In some experiments, increasing the hyperpolarizing current strength beyond a certain level caused the increase in inward current to be evoked in an all-or-none manner (Fig. 2 B). These failures to evoke an increase in net inward current under conditions of nerve terminal hyperpolarization are most readily explained if the membrane potential was hyperpolarized to a point where the invading impulse was occasionally subthreshold for evoking a regenerative Na+ current in the nerve terminal. Such all-or-none behavior was never observed when depolarizing current was applied.

In the absence of polarizing current, it has been reported previously that voltage-activated Na+ channels do not appear to contribute significantly to the generation of cold receptor NTIs (Brock et al., 2001). In the present study, where a larger number of receptors were studied, lidocaine produced a small but significant slowing in the time course of both the initial upstroke and the downstroke of the NTI. However, in contrast to polymodal receptor NTIs, the ratio between the normalized maximum and minimum dV/dt for cold receptor NTIs was not changed by lidocaine (see also Brock et al., 2001). This finding suggests that lidocaine-sensitive Na+ channels make a negligible contribution to cold receptor NTIs, as blockade of Na+ channels would be expected to produce a more marked slowing of the downstroke of the NTI (Brock et al., 2001). Hyperpolarization of cold receptor nerve terminals produced a large increase in net inward current that was sensitive to Na+ channel blockade, indicating that Na+ channels are indeed present in the nerve terminal. A simple explanation for their lack of contribution to the NTI, under control conditions, is that the nerve terminals have a relatively low membrane potential and, as a result, most of the Na+ channels present are inactivated. Hyperpolarization of the nerve terminals would relieve Na+ channel inactivation and, as a result, allow their activation during impulse invasion. We assume that the relatively high levels of ongoing NTI activity recorded in cold receptors are determined by the spread of depolarization from the sensory nerve endings to a more proximal site in the axon where there are sufficient Na+ channels available for action potential initiation.

An alternative explanation for why Na+ channel activation may not contribute to cold receptor NTIs is that the current spreading electrotonically from the invading action potential depolarizes the nerve terminal membrane to the Na+ equilibrium potential too rapidly for the activated Na+ channels to produce significant inward current. Such a process is thought to occur in nerve terminals of mouse intercostalis intimi motoneurons where focal application of TTX to the nerve terminal does not change the extracellularly recorded signal (Konishi and Sears, 1984). In this case, the unmyelinated nerve terminal is short (20–30 μm) and the current spreading from the penultimate node and heminode rapidly depolarizes the nerve terminal. Although it is likely that guinea-pig corneal cold receptor neurons have a thinly myelinated main axon (Aδ-fibers), all corneal sensory axons are unmyelinated from a point close to their site of entry into the cornea at the limbus (Whitear, 1960). As a result, the distance between the heminode and the site of recording at the nerve terminal is likely to be several hundred micrometers. In this case, it is unlikely that there is a focal source of current close to the nerve endings.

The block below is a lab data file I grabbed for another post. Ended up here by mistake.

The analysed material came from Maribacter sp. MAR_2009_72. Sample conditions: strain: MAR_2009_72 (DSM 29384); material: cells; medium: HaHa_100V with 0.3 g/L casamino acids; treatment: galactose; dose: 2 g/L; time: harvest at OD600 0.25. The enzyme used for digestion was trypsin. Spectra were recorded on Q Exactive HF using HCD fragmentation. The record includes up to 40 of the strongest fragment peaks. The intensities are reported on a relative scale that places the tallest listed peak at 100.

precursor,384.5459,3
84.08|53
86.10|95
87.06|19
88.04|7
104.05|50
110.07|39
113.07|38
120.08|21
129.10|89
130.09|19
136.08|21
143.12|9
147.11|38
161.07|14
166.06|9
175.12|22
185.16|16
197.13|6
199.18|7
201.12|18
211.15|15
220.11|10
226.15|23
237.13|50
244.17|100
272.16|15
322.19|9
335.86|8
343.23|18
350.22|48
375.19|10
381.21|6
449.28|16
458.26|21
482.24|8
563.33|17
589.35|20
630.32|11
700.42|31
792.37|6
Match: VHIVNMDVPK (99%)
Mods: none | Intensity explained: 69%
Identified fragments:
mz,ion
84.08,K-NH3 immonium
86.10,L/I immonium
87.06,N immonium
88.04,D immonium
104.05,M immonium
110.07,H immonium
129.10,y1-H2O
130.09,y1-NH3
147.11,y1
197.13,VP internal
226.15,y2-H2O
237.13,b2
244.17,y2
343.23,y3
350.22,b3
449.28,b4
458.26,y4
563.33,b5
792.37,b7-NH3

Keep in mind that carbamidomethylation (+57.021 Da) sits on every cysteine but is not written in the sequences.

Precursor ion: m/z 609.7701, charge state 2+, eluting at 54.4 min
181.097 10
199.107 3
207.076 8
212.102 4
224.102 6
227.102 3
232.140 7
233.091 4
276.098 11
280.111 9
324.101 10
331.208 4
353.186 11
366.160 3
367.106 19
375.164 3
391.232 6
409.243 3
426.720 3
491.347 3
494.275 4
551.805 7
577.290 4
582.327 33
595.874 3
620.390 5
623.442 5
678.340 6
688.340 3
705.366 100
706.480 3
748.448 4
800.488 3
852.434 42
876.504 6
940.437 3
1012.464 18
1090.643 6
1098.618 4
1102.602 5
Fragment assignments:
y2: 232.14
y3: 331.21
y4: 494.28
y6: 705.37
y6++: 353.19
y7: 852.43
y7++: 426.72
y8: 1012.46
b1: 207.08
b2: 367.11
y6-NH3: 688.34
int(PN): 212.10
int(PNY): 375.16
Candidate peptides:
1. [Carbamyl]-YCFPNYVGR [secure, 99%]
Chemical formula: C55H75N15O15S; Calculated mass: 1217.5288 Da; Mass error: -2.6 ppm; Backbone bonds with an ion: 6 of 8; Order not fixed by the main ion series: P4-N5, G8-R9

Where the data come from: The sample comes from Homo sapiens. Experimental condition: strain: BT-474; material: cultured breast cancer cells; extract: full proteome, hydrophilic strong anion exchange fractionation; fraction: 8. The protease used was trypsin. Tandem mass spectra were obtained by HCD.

Two TTX-resistant Na+ channels, Nav1.8 and Nav1.9, have been identified in small diameter sensory neurons in dorsal root ganglia and trigeminal ganglia. In cell bodies of mouse sensory neurons, the currents generated by Nav1.8 channels are activated at relatively positive potentials (about −40 mV) and inactivate more slowly than the TTX-sensitive currents (Akopian et al., 1999). In contrast, the currents generated by Nav1.9 channels are activated at around −70 mV and their rates of activation and inactivation are much slower than those generated by Nav1.8 channels (Cummins et al., 1999). At present there are no pharmacological agents that selectively inhibit Nav1.8 or Nav1.9 channels, so their function remains a matter of speculation. TTX-resistant action potentials recorded in the cell bodies are postulated to be due to activation of Nav1.8 channels (Renganathan et al., 2001). The Nav1.9 channels are thought to produce a persistent Na+ current that contributes to setting the resting membrane potential (Dib-Hajj et al., 2002). Therefore, the regenerative TTX-resistant Na+ currents recorded from the nerve terminals are probably due to activation of Nav1.8 channels. In mouse sensory neurons, the steady-state inactivation curve for current generated by Nav1.8 channels is shifted to more positive potentials than the TTX-sensitive current, with a V1/2 of about −30 mV (Akopian et al., 1999). Assuming that the TTX-resistant Na+ channels in the cold receptor nerve endings have similar properties to the Nav1.8 channels in mouse sensory neurons, then the membrane potential of the nerve terminals is likely to be lower than −30 mV.